Just Washed In
Tormin’s mining practice, which deviated significantly from the original environmental authorisation provisions of the mining license, has been in the spotlight since the mine began operations in March 2014. These include the construction of structures on the beach zone, mining directly on the beaches, and questions about a massive collapse of the sea cliffs below the mine processing plant.
A change in the patterns of tropical storms is threatening the future of the Mekong River delta in Vietnam, research shows, indicating a similar risk to other deltas around the world.
Officials in the Philippines warned that Typhoon Haima, which made landfall late Wednesday, could be even stronger than Haiyan in 2013.
People investing thousands of dollars in residential buildings near the Atlantic Beach in Duazon risk losing their properties as a result of rampant sand mining there.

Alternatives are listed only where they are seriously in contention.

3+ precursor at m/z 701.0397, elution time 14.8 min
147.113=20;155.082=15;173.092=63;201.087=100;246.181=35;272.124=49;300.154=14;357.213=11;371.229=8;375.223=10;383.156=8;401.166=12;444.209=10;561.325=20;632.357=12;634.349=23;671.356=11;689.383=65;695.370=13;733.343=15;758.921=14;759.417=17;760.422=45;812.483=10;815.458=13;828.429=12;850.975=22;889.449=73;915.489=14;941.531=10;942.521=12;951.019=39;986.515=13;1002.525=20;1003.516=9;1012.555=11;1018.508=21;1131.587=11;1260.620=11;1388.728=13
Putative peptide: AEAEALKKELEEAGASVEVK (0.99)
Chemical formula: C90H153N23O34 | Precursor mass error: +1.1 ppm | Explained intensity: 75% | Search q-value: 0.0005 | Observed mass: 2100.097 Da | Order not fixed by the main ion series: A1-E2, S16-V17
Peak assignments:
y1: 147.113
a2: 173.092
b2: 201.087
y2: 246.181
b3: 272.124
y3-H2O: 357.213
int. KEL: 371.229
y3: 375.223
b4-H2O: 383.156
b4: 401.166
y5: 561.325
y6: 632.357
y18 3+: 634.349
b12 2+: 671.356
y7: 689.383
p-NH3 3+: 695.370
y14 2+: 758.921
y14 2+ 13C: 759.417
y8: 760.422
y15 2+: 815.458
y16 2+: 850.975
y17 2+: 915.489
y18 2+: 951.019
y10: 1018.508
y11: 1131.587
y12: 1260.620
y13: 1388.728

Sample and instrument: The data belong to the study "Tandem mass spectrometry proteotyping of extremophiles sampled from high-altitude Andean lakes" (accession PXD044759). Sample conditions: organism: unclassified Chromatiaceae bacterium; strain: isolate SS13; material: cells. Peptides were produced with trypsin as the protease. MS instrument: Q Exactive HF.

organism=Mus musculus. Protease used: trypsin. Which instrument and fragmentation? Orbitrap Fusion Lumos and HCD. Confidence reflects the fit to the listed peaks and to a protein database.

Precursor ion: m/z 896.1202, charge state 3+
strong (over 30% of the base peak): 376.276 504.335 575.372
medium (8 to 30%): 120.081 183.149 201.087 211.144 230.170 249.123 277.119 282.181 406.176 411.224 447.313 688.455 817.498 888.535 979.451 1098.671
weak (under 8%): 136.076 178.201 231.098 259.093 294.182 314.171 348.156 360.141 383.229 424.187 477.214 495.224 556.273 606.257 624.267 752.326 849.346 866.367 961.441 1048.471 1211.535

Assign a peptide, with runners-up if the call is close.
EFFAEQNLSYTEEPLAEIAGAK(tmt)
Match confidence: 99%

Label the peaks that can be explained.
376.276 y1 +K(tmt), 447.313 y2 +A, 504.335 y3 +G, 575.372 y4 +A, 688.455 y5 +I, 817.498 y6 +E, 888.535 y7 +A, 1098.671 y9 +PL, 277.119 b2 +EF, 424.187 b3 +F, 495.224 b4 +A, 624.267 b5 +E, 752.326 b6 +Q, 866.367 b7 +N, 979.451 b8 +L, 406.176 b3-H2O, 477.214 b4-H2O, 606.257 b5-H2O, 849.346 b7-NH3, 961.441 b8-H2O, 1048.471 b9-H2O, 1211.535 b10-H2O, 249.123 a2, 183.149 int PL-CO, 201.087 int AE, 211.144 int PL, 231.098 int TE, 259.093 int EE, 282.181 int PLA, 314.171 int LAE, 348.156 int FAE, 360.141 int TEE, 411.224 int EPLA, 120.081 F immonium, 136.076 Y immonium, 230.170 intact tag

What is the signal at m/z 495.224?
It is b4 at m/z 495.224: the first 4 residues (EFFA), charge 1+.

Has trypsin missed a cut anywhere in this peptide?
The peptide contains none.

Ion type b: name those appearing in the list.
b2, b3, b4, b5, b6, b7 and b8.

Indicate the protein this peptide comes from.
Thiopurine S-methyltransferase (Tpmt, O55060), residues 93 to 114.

While outwardly against the procedure, 14 ships of the Danish oil and shipping company Maersk, were being broken up on open beaches in India and Bangladesh.
As Brexit puts the future of EU laws protecting the environment in doubt, Greenpeace sent photographer Vanessa Miles to Blackpool to recreate a series of images she took in 1990 when just one in five UK beaches met bathing guidelines.
There are a few destinations around the world where the beaches actually have a subtle shade of pink. The phenomenon is not caused by pollution or a trick of the light but rather, a micro-organism known as foraminifera.
Waves are ubiquitous in the more than 20 island states scattered across 165 million square kilometres of the Pacific Ocean. But only this year, following a ground-breaking study by oceanographic experts, are they now seen as an economically viable source of renewable energy in the region.
A new mechanism may explain how great earthquakes with magnitudes larger than M7 are linked to coastal uplift in many regions worldwide. This has important implications for the seismic hazard and the tsunami risk along the shores of many countries.
Disastrous floods like those seen during Hurricane Sandy in 2012 may hit New York City 17 times more often in the next century, a new study finds.